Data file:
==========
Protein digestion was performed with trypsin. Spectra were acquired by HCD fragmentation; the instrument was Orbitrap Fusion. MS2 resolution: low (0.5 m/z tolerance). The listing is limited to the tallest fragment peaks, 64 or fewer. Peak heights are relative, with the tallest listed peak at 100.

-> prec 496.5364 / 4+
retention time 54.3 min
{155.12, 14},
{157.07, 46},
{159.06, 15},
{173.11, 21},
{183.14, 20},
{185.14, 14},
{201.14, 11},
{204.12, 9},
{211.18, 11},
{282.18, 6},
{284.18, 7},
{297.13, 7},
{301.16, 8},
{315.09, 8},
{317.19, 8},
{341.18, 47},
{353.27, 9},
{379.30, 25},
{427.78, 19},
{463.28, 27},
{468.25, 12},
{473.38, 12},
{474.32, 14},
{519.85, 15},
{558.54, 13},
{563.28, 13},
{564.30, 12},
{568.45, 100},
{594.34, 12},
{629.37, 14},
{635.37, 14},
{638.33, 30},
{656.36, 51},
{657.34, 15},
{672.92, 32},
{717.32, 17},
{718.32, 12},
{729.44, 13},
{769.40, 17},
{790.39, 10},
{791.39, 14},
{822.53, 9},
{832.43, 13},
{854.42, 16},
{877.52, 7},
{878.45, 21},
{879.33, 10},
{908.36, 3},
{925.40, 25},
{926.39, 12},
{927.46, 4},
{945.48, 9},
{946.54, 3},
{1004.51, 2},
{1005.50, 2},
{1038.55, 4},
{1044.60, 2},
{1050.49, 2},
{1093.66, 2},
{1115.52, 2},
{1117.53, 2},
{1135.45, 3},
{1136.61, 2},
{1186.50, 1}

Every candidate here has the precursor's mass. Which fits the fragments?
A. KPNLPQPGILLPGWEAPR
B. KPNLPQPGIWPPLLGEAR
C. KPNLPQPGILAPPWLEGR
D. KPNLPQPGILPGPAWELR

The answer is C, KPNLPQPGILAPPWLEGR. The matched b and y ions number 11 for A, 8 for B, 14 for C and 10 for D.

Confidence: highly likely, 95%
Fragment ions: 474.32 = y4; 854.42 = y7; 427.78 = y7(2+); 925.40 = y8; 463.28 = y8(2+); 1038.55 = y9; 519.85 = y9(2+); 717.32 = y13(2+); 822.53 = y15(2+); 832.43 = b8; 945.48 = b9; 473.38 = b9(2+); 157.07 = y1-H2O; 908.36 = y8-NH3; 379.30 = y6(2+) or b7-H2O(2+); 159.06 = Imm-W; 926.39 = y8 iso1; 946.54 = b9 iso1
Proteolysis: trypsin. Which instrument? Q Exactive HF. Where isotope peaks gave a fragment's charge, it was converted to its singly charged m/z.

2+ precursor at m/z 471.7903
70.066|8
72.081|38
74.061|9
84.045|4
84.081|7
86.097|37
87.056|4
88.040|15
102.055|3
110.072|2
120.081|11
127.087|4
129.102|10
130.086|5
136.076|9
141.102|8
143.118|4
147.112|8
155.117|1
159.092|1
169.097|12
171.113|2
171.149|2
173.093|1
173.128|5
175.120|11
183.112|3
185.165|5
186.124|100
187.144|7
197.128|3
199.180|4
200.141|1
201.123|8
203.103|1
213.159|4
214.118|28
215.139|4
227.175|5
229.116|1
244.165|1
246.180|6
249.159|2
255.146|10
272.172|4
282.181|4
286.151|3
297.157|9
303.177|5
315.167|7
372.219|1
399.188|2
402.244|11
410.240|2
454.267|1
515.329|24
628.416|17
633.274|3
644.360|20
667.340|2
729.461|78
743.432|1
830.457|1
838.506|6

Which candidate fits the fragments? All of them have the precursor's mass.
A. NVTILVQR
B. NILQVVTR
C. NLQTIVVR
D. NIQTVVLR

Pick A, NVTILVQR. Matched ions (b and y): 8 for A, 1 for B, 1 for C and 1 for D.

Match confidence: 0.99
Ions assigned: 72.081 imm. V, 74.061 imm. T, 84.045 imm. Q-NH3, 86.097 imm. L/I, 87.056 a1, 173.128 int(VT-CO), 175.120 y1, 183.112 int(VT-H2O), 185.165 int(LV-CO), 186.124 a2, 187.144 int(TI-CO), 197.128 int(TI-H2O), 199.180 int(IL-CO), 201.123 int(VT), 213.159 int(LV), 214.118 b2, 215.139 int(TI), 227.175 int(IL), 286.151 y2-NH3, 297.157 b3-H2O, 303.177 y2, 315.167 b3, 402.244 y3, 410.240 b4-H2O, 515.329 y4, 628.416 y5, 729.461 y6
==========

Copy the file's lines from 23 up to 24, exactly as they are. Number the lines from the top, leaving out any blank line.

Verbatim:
{463.28, 27},
{468.25, 12},